Smallmouth bass can be found across the lake, particularly in Anchor Bay, embayments in the St. Clair River delta, and along the “Mile Roads” area of St. Clair shores. Anglers should target transitional areas between different habitat types, including changes in bottom composition (sand and rocks) and open areas in emerging aquatic plant beds. Try fishing across different depths until you find fish.

Largemouth bass and panfish are easily captured in shallow nearshore areas near canals, marinas, and docks as well as around changes in habitat like emergent aquatic plants. Lake St. Clair offers many opportunities for largemouth bass and panfish fishing in areas that are protected from the wind and easily accessible from public boating access sites.

Walleye fishing in the entire lake and nearby St. Clair and Detroit rivers is excellent. Anglers should try vertical jigging in the rivers or main channels of the St. Clair River delta, as well as drifting or trolling in the deeper waters of the main lake. Success can also be found fishing the transitional depths along the shipping channel that bisects the lake, extending from the South Channel of the St. Clair River to the entrance of the Detroit River.

Brought to you by the Michigan DNR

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Lake Erie

Early summer months will provide incredible fishing opportunities on Lake Erie. This year’s walleye population is projected to surpass 100 million fish two years old and older! As the spawning season wraps up in early May, fish start leaving the western basin reefs and rivers. Anglers in the western basin will encounter high catch rates in all the traditional fishing hot spots, including the waters around West Sister Island and north of the Camp Perry firing range, around the Bass Islands and Kelleys Island, and in the central basin nearshore waters from Huron to Cleveland as some of the walleye start migrating east when the water warms.

Both trolling and casting are favorite methods to catch your limit of walleye, which is six walleye per angler per day with a 15-inch minimum size limit. Walleye can be caught by casting and counting down weight forward spinners or mayfly rigs. When you figure out what count is getting down to the depth of actively feeding walleye, limits can fill the cooler quickly. Trolling is also proven to be an extremely efficient method to catch walleye, as harvest rates in the best months have been above one fish per hour per angler! Many trolling presentations can be effective, including crankbaits, worm harnesses, and spoons. The most effective anglers use planer boards to spread their lines away from their boats and fish multiple rods per person, while also varying their lures’ depths in the water column to determine where the most active fish are located. Ohio’s fishing regulations now allow up to three rods per angler while fishing in the Lake Erie sport fishing district (Lake Erie and connected bays and tributaries to the first barrier).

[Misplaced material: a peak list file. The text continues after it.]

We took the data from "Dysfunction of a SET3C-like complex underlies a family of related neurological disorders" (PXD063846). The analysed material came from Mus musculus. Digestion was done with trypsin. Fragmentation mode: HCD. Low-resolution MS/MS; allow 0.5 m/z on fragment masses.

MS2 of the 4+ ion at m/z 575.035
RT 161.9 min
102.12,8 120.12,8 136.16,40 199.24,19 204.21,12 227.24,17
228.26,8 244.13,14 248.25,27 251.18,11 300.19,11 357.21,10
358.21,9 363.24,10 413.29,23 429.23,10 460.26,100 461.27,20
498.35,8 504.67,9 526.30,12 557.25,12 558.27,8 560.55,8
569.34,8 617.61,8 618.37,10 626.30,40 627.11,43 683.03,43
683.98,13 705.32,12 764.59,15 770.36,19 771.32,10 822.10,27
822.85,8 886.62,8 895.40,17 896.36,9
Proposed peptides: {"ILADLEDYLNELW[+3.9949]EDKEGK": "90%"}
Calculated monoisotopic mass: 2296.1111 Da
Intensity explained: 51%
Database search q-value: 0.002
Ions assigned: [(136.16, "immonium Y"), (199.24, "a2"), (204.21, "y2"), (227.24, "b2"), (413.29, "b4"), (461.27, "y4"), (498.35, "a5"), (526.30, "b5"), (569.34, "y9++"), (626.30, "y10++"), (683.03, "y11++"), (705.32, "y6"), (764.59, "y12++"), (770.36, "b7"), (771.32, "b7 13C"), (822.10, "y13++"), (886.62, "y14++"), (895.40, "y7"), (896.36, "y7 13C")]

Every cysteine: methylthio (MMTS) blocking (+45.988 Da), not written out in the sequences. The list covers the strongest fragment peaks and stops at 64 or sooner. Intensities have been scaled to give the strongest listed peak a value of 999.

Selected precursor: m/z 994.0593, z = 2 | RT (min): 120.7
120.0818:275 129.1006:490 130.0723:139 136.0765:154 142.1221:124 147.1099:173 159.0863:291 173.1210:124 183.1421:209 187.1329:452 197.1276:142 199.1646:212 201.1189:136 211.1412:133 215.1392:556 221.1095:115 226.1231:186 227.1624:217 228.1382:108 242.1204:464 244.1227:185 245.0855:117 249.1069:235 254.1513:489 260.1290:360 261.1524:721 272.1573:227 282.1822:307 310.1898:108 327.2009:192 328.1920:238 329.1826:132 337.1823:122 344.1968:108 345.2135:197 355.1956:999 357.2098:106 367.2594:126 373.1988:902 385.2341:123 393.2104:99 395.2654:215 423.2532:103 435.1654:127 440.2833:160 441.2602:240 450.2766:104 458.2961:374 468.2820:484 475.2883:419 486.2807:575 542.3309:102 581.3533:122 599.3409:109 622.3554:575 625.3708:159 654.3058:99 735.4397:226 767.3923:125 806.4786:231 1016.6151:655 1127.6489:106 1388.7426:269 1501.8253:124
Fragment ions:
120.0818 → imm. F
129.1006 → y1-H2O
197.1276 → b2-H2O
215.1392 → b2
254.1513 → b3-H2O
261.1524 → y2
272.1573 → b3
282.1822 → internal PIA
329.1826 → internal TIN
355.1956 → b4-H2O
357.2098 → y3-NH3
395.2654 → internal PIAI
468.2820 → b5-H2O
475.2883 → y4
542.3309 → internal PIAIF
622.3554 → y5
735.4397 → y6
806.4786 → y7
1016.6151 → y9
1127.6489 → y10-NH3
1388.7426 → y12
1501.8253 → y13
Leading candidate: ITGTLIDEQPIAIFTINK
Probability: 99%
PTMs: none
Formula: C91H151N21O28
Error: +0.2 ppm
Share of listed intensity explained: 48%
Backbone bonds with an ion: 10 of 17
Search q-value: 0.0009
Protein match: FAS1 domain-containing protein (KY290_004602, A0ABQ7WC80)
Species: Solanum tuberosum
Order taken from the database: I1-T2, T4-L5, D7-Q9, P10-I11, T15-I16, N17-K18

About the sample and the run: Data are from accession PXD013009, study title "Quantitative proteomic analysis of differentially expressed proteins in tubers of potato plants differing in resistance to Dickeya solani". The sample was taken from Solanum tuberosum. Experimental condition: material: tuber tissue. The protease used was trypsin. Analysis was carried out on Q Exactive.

Fishing for smallmouth bass and largemouth bass is also tremendous in the early summer. Smallmouth bass can be found on rocky island shorelines and reef areas as the water starts to warm and provide good catch rates with the potential for a real trophy. Anglers traditionally cast soft plastic tubes, crankbaits, or soft plastic goby imitations on drop shot rigs to target shallow water bass.

>> From May 1 through June 26, 2020, there is an early season daily limit of one bass per angler with a minimum size of 18 inches.
>> Starting on June 27, 2020 the daily limit returns to 5 bass per angler with a minimum size limit of 14 inches.

Anglers seeking largemouth bass will find high catch rates in nearshore waters and harbors of the western basin. Traditional largemouth fishing techniques are very successful in the shallow warm waters wherever good structure is found.

Brought to you by the ODNR.

                                  Find updated Lake Erie fishing reports at

Lake Ontario

Spring fishing for brown trout is off to a great start with good numbers being reported by the local fisherman. A few steelhead are being caught along with a King Salmon or two. From the mouth of the Niagara river to as far as Rochester, troll from about 8 to 25 foot of water with troll spoons or medium size stick baits.

If you find muddy water, run your baits in and out of that section of water where the fish are waiting. Try to find the clean water, slightly above the rest of that area—that’s where they will be. You can also try running baits out to the side and back 50 to 100 feet; maybe some offshore inline planer boards will be the ticket.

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This report was written for the Launch Issue (May/Jun) 2020 of Great Lakes Scuttlebutt magazine.